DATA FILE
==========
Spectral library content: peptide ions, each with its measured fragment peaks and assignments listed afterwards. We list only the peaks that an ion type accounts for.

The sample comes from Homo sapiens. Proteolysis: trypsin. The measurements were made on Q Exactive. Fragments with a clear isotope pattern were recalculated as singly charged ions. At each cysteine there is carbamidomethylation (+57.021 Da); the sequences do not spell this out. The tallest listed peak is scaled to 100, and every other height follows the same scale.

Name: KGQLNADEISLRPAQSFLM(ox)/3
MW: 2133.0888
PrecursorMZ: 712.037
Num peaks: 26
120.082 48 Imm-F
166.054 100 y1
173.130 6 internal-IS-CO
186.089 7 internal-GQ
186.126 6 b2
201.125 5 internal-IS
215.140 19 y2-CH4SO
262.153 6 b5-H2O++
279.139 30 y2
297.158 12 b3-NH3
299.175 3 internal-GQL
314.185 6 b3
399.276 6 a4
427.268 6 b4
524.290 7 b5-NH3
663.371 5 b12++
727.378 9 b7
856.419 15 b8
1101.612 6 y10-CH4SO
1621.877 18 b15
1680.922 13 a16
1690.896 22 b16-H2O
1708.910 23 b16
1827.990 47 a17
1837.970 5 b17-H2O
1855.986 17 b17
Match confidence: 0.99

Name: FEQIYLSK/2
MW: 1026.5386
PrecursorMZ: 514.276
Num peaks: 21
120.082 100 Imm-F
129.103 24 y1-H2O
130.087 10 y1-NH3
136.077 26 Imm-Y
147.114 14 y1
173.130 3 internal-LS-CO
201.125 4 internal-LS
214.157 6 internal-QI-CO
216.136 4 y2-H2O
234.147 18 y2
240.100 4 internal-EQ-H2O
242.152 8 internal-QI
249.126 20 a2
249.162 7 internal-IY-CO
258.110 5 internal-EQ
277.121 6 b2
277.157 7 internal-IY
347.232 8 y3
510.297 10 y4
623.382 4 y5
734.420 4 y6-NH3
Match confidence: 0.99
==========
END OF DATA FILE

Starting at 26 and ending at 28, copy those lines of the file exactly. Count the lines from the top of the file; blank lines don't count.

1621.877 18 b15
1680.922 13 a16
1690.896 22 b16-H2O